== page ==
Facebook has laid out plans for an independent board it says will consider appeals over the social network’s content removal decisions.
In a draft charter, the social media giant said its user base of more than two billion people means that, in the interests of fairness and transparency, it alone should no longer have the final say on whether or not content is removed from the site.
The site, along with wider social media, has been repeatedly criticised for its handling of content removal on the platform and a lack of transparency around its decision-making.
The draft charter proposes the board be used to handle appeals and requests from Facebook users as well as specific cases referred by Facebook “that are especially difficult to resolve”, including those which have sparked public debate.
It suggests the creation of a body of around 40 “global experts”, with the first members chosen by Facebook from a public list of criteria, on initial three-year terms before future appointments are made by the board itself.
Members of the body will be made public, as will its decision-making process, the charter proposes.
Former deputy prime minister and Facebook’s new vice president of global affairs and communications Sir Nick Clegg said the platform would now spend six months taking feedback on its proposal for the board’s structure.
“As we build out the board, we want to make sure it is able to render independent judgment, is transparent and respects privacy,” he said, adding that many key decisions have not yet been finalised.
“After initial consultation and deliberation, we’ve proposed a basic scope and structure that’s outlined in this draft charter. We’ve also identified key decisions that still need to be made, like the number of members, length of terms and how cases are selected.”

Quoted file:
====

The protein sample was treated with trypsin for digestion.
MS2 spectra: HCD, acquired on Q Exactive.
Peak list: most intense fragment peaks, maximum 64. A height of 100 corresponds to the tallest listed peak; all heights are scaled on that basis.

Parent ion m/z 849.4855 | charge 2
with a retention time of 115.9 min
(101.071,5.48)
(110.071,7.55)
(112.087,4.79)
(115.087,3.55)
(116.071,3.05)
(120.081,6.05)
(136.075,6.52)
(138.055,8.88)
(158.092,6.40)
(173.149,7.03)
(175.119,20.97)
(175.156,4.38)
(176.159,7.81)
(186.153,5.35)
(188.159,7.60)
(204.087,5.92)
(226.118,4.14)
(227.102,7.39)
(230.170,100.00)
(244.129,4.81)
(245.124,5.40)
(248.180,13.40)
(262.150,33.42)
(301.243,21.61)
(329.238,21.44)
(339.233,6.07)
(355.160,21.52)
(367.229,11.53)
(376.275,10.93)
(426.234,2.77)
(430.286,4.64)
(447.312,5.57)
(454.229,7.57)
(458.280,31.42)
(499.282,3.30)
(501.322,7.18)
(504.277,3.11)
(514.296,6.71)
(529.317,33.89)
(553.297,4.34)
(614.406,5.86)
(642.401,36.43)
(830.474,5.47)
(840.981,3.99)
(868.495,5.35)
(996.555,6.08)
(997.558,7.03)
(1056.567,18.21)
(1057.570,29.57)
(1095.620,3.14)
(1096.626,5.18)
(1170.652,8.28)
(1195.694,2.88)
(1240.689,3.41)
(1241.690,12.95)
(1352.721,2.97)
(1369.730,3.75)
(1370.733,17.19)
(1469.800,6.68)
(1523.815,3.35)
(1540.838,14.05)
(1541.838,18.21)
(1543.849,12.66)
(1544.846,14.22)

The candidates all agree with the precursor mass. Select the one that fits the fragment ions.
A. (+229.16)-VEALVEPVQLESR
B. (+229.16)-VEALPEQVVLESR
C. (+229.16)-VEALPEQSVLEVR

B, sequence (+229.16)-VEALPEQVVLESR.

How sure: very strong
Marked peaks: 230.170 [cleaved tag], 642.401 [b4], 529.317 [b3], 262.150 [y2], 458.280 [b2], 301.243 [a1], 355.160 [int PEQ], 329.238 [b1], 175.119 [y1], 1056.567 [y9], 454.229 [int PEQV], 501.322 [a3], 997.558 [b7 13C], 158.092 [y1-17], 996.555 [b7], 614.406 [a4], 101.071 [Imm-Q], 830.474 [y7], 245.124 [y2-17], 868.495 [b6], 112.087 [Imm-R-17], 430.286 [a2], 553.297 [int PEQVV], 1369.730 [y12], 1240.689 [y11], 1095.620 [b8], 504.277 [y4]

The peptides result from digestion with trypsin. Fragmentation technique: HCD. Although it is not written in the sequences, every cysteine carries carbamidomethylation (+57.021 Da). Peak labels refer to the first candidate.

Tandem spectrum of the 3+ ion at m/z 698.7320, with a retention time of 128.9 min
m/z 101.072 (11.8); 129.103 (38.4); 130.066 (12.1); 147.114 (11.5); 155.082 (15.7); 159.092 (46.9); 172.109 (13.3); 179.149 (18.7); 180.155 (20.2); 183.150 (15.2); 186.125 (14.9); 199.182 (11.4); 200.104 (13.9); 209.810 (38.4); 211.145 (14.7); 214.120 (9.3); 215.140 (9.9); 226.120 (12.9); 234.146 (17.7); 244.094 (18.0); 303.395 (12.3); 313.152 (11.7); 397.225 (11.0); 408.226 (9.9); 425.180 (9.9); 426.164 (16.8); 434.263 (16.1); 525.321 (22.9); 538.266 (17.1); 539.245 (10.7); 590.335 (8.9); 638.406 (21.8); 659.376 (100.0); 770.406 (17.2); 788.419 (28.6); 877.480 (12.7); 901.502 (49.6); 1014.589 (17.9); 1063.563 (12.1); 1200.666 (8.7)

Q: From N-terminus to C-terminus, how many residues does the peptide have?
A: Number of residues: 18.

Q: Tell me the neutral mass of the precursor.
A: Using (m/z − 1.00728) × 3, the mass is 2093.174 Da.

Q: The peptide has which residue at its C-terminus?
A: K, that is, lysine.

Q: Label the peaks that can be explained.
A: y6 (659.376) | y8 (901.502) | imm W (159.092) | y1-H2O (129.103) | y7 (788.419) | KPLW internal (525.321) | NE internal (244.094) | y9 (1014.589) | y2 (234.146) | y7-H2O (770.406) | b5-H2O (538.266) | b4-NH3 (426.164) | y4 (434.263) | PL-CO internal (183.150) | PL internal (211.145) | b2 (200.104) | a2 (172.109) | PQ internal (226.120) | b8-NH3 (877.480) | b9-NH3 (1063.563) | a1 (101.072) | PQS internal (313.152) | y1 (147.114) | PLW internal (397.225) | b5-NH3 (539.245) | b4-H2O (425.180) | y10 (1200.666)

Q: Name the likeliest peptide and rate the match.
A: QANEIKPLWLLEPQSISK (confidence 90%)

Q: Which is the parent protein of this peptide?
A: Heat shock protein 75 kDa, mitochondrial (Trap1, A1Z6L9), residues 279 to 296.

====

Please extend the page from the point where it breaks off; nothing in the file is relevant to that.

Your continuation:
The charter suggests the board should not include any “current or former employees or contingent workers of Facebook or government officials” and will offer a standardised compensation for board members’ time.
It says board members cannot take incentives or be lobbied into favouring any case before them and that “impartiality is paramount” to its operation.
In a speech in Brussels on Monday, Sir Nick said the board would be “a way for people to appeal against content decisions to an independent entity sitting outside of the company”.
He also used the speech to defend the company’s use of a data and advertising-driven business model, but urged Silicon Valley and politicians to come together to help regulate the technology sector.
Last year, Facebook founder Mark Zuckerberg said he had “increasingly come to believe that Facebook should not make so many important decisions about free expression and safety on our own”.
On the prospect of creating a content oversight board, he said: “I believe independence is important for a few reasons. First, it will prevent the concentration of too much decision-making within our teams.
“Second, it will create accountability and oversight.
“Third, it will provide assurance that these decisions are made in the best interests of our community and not for commercial reasons.”